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The Cougar, Vol. 4, No. 3, October 31, 1930
File 002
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The Cougar, Vol. 4, No. 3, October 31, 1930 - File 002. October 31, 1930. University of Houston Libraries. University of Houston Digital Library. Web. November 18, 2017. http://digital.lib.uh.edu/collection/10270243/item/231/show/228.

Disclaimer: This is a general citation for reference purposes. Please consult the most recent edition of your style manual for the proper formatting of the type of source you are citing. If the date given in the citation does not match the date on the digital item, use the more accurate date below the digital item.

(October 31, 1930). The Cougar, Vol. 4, No. 3, October 31, 1930 - File 002. Daily Cougar. University of Houston Libraries. Retrieved from http://digital.lib.uh.edu/collection/10270243/item/231/show/228

Disclaimer: This is a general citation for reference purposes. Please consult the most recent edition of your style manual for the proper formatting of the type of source you are citing. If the date given in the citation does not match the date on the digital item, use the more accurate date below the digital item.

The Cougar, Vol. 4, No. 3, October 31, 1930 - File 002, October 31, 1930, Daily Cougar, University of Houston Libraries, accessed November 18, 2017, http://digital.lib.uh.edu/collection/10270243/item/231/show/228.

Disclaimer: This is a general citation for reference purposes. Please consult the most recent edition of your style manual for the proper formatting of the type of source you are citing. If the date given in the citation does not match the date on the digital item, use the more accurate date below the digital item.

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Title The Cougar, Vol. 4, No. 3, October 31, 1930
Alternative Title The Cougar, Vol. IV, No. 3, October 31, 1930
Contributor
  • Nesmith, R. Willard
Date October 31, 1930
Language English
Description From masthead: "Cougar of The Houston Junior College, Houston, Texas. Established 1928."
Subject
  • College student newspapers and periodicals
  • University of Houston
Place
  • Houston, Texas
Genre
  • newspapers
Type
  • Text
Identifier LH1.H6 C6; OCLC: 10270243
Collection
  • University of Houston Libraries Special Collections
  • University of Houston Archives
Rights In Copyright - Copyright Owner Unlocatable or Unidentifiable: This item is protected by copyright. Copyright to this resource is held by the creator or current rights holder; however, for this item, either (a) no rights-holder(s) have been identified or (b) one or more rights-holder(s) have been identified but none have been located. Users assume full responsibility for any infringement of copyright or related rights.
Item Description
Title File 002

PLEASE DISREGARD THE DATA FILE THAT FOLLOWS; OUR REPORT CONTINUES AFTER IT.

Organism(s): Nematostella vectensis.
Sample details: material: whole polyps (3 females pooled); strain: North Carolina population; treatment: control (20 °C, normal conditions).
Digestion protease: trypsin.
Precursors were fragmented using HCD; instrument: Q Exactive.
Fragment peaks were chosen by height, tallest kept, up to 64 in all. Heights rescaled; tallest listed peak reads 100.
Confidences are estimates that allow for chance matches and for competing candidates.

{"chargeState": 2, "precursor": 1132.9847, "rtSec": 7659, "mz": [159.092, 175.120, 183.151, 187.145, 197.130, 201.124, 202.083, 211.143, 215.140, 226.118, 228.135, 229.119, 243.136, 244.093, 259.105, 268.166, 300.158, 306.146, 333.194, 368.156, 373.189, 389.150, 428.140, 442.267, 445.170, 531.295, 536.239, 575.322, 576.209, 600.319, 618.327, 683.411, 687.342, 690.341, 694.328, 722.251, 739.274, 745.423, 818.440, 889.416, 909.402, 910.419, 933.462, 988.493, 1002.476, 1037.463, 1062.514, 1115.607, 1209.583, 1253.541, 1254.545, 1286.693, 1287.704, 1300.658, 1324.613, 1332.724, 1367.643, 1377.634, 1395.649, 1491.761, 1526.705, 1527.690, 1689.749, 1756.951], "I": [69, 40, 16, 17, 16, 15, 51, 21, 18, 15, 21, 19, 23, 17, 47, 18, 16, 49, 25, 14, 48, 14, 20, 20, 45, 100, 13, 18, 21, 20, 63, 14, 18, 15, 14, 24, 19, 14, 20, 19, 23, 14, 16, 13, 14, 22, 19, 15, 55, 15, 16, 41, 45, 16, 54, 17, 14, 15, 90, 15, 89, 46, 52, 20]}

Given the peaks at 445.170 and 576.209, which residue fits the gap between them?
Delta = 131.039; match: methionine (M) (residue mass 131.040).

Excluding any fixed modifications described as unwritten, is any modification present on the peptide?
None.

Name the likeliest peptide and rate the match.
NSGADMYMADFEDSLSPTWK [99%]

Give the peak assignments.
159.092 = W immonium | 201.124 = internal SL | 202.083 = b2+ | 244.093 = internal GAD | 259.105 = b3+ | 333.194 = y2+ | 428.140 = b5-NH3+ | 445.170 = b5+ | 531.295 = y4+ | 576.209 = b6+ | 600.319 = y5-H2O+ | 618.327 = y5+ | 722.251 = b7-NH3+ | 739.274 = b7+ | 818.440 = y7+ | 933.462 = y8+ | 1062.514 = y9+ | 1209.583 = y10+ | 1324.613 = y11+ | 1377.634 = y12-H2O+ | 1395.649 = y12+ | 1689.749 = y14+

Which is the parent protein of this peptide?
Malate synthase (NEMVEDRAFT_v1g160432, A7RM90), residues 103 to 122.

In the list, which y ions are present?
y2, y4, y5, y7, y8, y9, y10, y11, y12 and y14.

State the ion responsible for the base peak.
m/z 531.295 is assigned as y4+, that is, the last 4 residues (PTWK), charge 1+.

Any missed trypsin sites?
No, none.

Transcript THE COUGAR COUGAR Of Th, mston mior Coll Houston, Texas Established 19Z8 Publishd semi-month'.y during the college year. Subscription $1.00 per year. Single copies 10 cents. EDITORIAL STAFF Editor-in-Chief R. Willard Nesmith Issue Editor Maurine Keach Literary Editor Dorothy McGraw Feature Writer Zelda Osborne Sports Reporter Martin Lowe Alumni Editor Margaret Boyett Humor Editor _...Genevieve Weldon Intercollegiate and Exchange Editor Feme Sweeney Faculty Advisor Fred R. Birney BUSINESS STAFF Managing Editor....Everett H. Kendall Circulation Manager Harry Seaman 'trculation Assistants- Jane Wltherspoon and Derward McConnell Advertising Representatives— Kenenth C. Phillips, Maxwell Ludtke, Maurine Edminster REPORTERS Pauline Ault, Frances Baty, Opal Beane, Lucille Cafcalas, Evelyn Cochran, Milton Cohen, Gordon Davis, Ruth Dermody, Lois Duff, Chapell Freeman, Beatrice Hamilton, Lois Harrison, Scott Hild, Montford Inman, A. C. Irwin, Fay Laurence, Ethel Mercer, Llewellyn Ross, Ruhye Tun- nell, Harold Wood. These Terrible Young People "Vice, if we may believe the general complaint, ripens so fast nowadays, and runs up to seed so early In young people, that it is impossible to keep a lad from the spreading tagion, if you will venture him abroad in the herd, and trust him to chance or to his own inclination for the choice of his company at school.' Sounds like the babbling of some pessimist of the generation to which our parents belong, does it not? But no, It is the remark of John Locke. He wrote not of the present generation of bobbed-haired, cigarette-smoking flappers and flask-toting cake-eaters whose manners and morals it is fashionable now to deplore, but of the favored, pampered English vouth of 1692. Two hundred and, thirty-eight years seem not to have diminished the pleasure which grown persons experience In berating the oncoming gener- Like so many of our present day critics, however, John Locke did not feel any serious concern over tbe younger generation. For the wise old philosopher had the wit to realize in even that remote time that children do not create the conditions in which Ihey are reared. The truth of the matter Is that tbe ihildren of every age imitate their ilders If the ways of the young have changed it is because tbe elders them- slves have created a new mode of life and themselves adopted new habits. The pocket flask is not an invention of young people nor is the bootlegging business in the hands of infants. No more are the loose manners and morals of our time a product of juvenile philosophy. We believe and practice what we are taught. We believe in a different age; life has undergone a revolution since 1900. Wealth and luxury have- In creased with miraculous rapidity. At the same time the code of approved morals has itself been altered. Life was harder and more limited a generation ago. Electricity, the auto- I mobile, and the marvelous develop-j ment of the Machine Age have made the diferrenece. We are children of tho Machine Age. We can not be blamed for being I born in an age which does not need to wring toil from human hands. We are not to be censured if our parents provide automobiles and money to satisfy our momentary desires. We take the things of lifer as we find them. We have accepted the code which our elders have provided. The right to self-expression has been preached by novelists and philosophers. Increased wealth has made practicable the application of these new teachings. The marriage and divorce evil that has been thrown upon us by our forbears is an example. Marriage has been made to look like only a trial, a A NIGHT OF TERROR A Hallowe'en Story BY EVERETT KENDALL (Prepared in Journalism 213 Class) Decidedly handsome is BERT FREIDBERG, and is every whit a man's man—(or is it a ladies' man?) Petite NEWLYN TURNER, coyly vamping every one's fellow. Big things often come in small packages. At this po'nt we will "pay our tributes" to JOHN MARASEK and "FROG" MARZIZA. They do not play fast and loose; in other words, slow but sure. A countenance which beautifully expresses a deep interest in all collegiate activities belongs to none other than our vigorous "Frosh" president, WARREN LEMMON. ;—4—6—8—etc.", quoth 111' winsome DOT LASKY as she was requested (?) to count accurately all the planks that composed the per adjoining Camp Casa Del Mar for being considered "the laziest freshman" In the Pep Club. Find 'em. fool 'em. and forget 'em, is CLIFFORD WHITEHEAD'S motto. A good one, considering tbe source. In pink of perfection is VANDALIA MAE NECCO (with apologies to Richard Hudnut). But she knows the art. Witty and clever Is A-l Freshman FRED AEBI who has the gift of clothing his opinions in piquant dress. "Why, come to think i Hallowe'en. The scene out there cer tainly Is in keeping with the spirit of the occasion," I remarked, idly, to a tall, gaunt, scholarly-looking man who sat near me. He leaned toward the window, gazed Intently at the Hying landscape for a few moments, then said: "As long as I live I'll never forget a frightful experience I had one Hallowe'en in country that looked just like this." I thought I saw a slyly humorous expression momentarily cross his face: it may have been a wisp of ctgar smoke that caused tbe impression. "It was about 15 years ago," the scholarly looking man began, when my friend. Dr. J. Q. Stanley, suggested that we make a trip to a lonely spont near the Canadian border he could carry on certain scientific exepriments and I could finish writing my masters' thesis. 'We could not find a better place for our friend told me. "There are two comfortable, one-room cabins up there; we can work there as long as we please without interruption, and without disturbing each other." this is I "And at night there are fireflies, And the yellow moon. And in the ghostly palm trees The sleepy tune Of a quiet voice calling me The long, lowcroon Abruptly, the song ended in the middle of a line. As I look back on that night now, it seems to me that tbe last word o fhte song was a sort of choking gasp. But I was so intent on. my writing that the meaning of that strange sound escaped me. I remember, however, that I was vaguely aware of a growing sense of unrest, —a feeling of chill fear that caused my scalp to tingle. I drew my coat tighter about me. Suddenly, Stanley's light went out. I thought I heard breaking glass. "What/s wrong,, Stanley?" I called out. There was no answer. The dark forest echoed back my voice. There was no other sound save the sigh'ng of the night wind through the pines, and the wash of the waves on the shore at the foot of the cliff. "Strange, he doesn't answer," I thoughts "Perhaps he's had an acci- thought." Perhaps hes had an accident wtib his test tnbest and is busy see over the week- Who should w end who were Texas game and the "lades of their choice," GENEVIEVE WELDON and MACRINE EDMINSTER,—but those inimitable inseparables, HOWARD BRANCH and TERRY RUSS. "So my proud beauty, you would repulse me, eh?" barked BOBBY MCCULLOUGH, as he nonchalantly lit a Murad.—(Paid advertisement). Whole-heartedly JACK THURMAN agrees that he is noble of mind and (Continued on page 4) Dr. Stanley had gained considi.. able fame because of his investiga- cleaning up his work table, tion into the cause of crime and in- The]l tnere came ft £aim rusUe in sanity; and during the progress of the d s ^^ imQer wjn. his research he had actually lived , dow ,<Ia t]m ^ stanleyr , asked. lnd .There was silence. 1 stopped writing, and turned my eyes toward the with criminals, insane other social misfits, and had visited jails, penitentiaries and asylums. "I consider any risk worthwhile, if it will enable me to benefit the race," the doctor had remarked to me that fall as we traveled in a rickety automobile up the winding forest trail that led to our secluded retreat In the north woods where we were to work. Our nearest contact with the outside world was a small mountain village about 35 miles form our cabins. We were soon comfortably located to see the Rice- | in our cabins which we found were momentary thrill, a bizarre theory. Preference controed our teachers and we of the younger generation observe this and use it as a precedent. This is not a melancholy view intended to stir up the minds of our clan, but is really a typical characterization of the mental attitude of the younger generation presented to show th unfairness of the light in which we are held. Tbe generation from which we are descended can at least do better than to the dark stories of our extravagances and follies. John Locke was all for going but and meeting us on our own ground. That's not a bad idea now. The civilization which has been provided for us is certainly difficult enough at best. A little friendly understanding between the two generations will do no harm. And, too, it might remove some dangerous illusions. The truth is that in every age children are what their gneration makes them. The human race learns chiefly by imitation. When fathers and mothers patronize bootleggers, sons and daughters se little evil in the pocket flasks. Youth is conservative. Youth observes and listens and, despite the tumult of its new strength, it is inclined to believe what the old folks say. Wouldn't it be Just as well to give a little more thought to the behavior of the elder genration? If our example were better, our words might be more convincing. For too often it Is true that what we are speaks so loudly that our neighbors can not hear what we say. surrounded by heavy pine timber. About 100 yards to the northward from them, the ground broke off sharply at a cliff, dropping from that point almost straight down 300 feet to the rocky shore of a mountain lake. From the brow of this cliff we had an Inspiring view of the lake whose clear waters reflected the surrounding forest and mountain peaks. The doctor had taken his test tubes, specimen jar3, reference books and other equipment to his cabin which was located about 50 yards from mine. We were to take our meals together in my cabin, while the rest of the time we would spend at work in our separate cabins,—ideal conditions for the highly concentrated now mental labors we had planned. Very soon we became so absorbed in our work that we often missed our meals and at times we would work an entire night through without stopping. We did not take the time to cut our hair or shave; within a few weeks we began to look like a couple of cave men. Then came the Hallowe'en, I mentioned before, with its frightful experience. On that Hallowe'en night I had been so busy that I took no notice of the passing hours. Since the n'gbt was unusually warm for that season of the year, I sat writing at a small table near my cabin window, which I had thrown wide open. Stan- been equally busy. I bad not talked to him since our early morning breakfast, at which time he had remarked that he expected some Important results, and for this reason he might work continuously until the following morning. I gave his words little thought at the time: they came back to me later, poignently. I could hear the steady wash of the aves against the rocky shore as I sat writing at my window that night. Through the gloom of the forest I could see the dim lightof a kerosene lamp in Stanley's window, and at frequent intervals his form was silhouetted against the light as he moved about his room. It was his habit, when he was most intent on his work, to sing; and I could hear his voice softly crooning his favorite melody— the song of the trade wind: dow which framed the blackness of the night outside. Something about that black void held my gaze as if by a spell. Then I saw it. Sliding slowly up over my window sill, there came a clutching, claw-like hand. Before I could rise from my chair, something leaped out of the night through my window, scurried across the floor, and then erouehed in the shadows at the far corner of my dimply lit room. The only weapon within my reach was a walking stick which I leaned against the table back of me. The creature began slowly creeping along the further wall of the room, never once taking those horrible eyes from my face. Evidently, It. was trying to set behind me. Turning to face it, I reached behind me for my walking stick. My groping hands struck the lamp chimney. There was a crash of glass, and the room was swallowed up in inky darkness. Instantly the creature was upon me. Clutching hands reached for my throat. I felt the hot breath and fcam from those slavering jaws upon my face. In a frenzy or fear, I fought. I stumbled and fell. Th thing wai upon me, crushing me. Desperately, I struggled for breath, but I was no match for those gorilla-like arms. 1 felt my sense leaving me. Then with a shriek, the creature released me, leaped through the window, and—just as I lapsed into Unconsciousness — I heard it go crashing through the undergrowth in the direction of the cliff. For hours, I must have lain unconscious upon the cabin floor. When I 'finally opened my eyes, I saw the sun rising over the feathery tops of the pines. As its warm beams came through my window, the affair of the night seemed like a horrible dream; yet there were the evidences of the struggle. My throat was lascerated: my clothes were ripped to shreds. Painfully I got to my feet. Under my bunk I found my suitcase, opened It, and took from it my automatic pistol. What secrets those dark woods held, I knew not; hut I was determined to be prepared for anything that might happen in this strange land. Stiff and lame, I made my way to the brow of the cliff and looked down. There, directly below me, crushed among the rocks at the edge of the lake, lay the body of my assailant, its limbs sprawling about grotesquely. Descending to the lake shore by a roundabout path through the brush, 1 clambered over the rocks to where the body lay. I looked at it and started in dismay. It could not be . . . yes . . . the clothing was familiar. I leaned over closely, examining the features. Hardly believing my eyes, WARREN LEMMON PRESIDENT OF FRESHMAN CLASS Warren Lemmon, pres'dent of the freshman class, has been untiring in his efforts to make a bigger and better class than ever before. He is a graduate cf M lby Senior High School and held many responsible positions there last year. I saw that it was, indeed, the body of Dr. Stanley. Yet, what a change! The body appeared shrunken, shivel- ed as if by a long wasting illness. Even in death, the face still held the expression of mad ferocity I had seen the night before, a madness so terrible that—had it not been for the familiar clothes—I would have hardly recognized him. My mind began to grope for a solution. What had happened to my friend? Shocked almost beyond the point of reasoning, I clambered back up the steep pathway and entered Stanley s cabin. There I found a scene of wild disorder. The room was littered with broken glass, and the leaves of books that had been ripped from their bindings. Stooping, I picked up a sheet of paper upon which I found, in Stanley's familiar handwriting, these words: "I have made my discovery. I have found the bacillus that causes crime and madness in mankind. A skeptical world will not believe without absolute proof, therefore I have innoculated myself w.th the germ. In case of my death or disappearance, full data concerning my discovery will be found in my wall cabinet. The world can no longer doubt ... my ... " The last words of the message were mere scrawling lines, as if written by one who was struggling, vainly, for self control. Mechanically, 1 turned to the wall cabinet, but I found that it had been ripped from Its moorings as if by a mighty hand. Among the debris scattered about the cabin, I searched for the cabinet, hut found only a few blackened nails and charred bits of wood in the dead ashes of the fire place. True to his theory, Dr. Stanley, or, rather, the thing that had been Dr. Stanley—bad destroyd that which he most cherished. As the speaker ended his story, theer was silence for a few moments .in the smoking compartment. The listenrs started nervously, then looked sheepish, when a porter suddenly thrust his head In tbe doorway to announce: "We's gettin' into Ogden where we change engines. Does any of yo' gemmun want to get out and stretch yo' laigs?" The fat traveling salesman arose, lighted a cigar, and as he strode down the aisle I heard him mutter: "I reckon it might have happened, at that. Still ... I dunno." TAKEN FOR A RIDE his ship swings house): Ahoy! Lost ballconist low over a fa Where am 1? Farmer: Heb! Hell! Can't fool You're up there in that fool ba! Giddap, Bess. Rastus: Y big boy, an1 words! Mose: Chicken cults, watuhntelon say ything to me, make yon eat yo' mpl'n', hot bis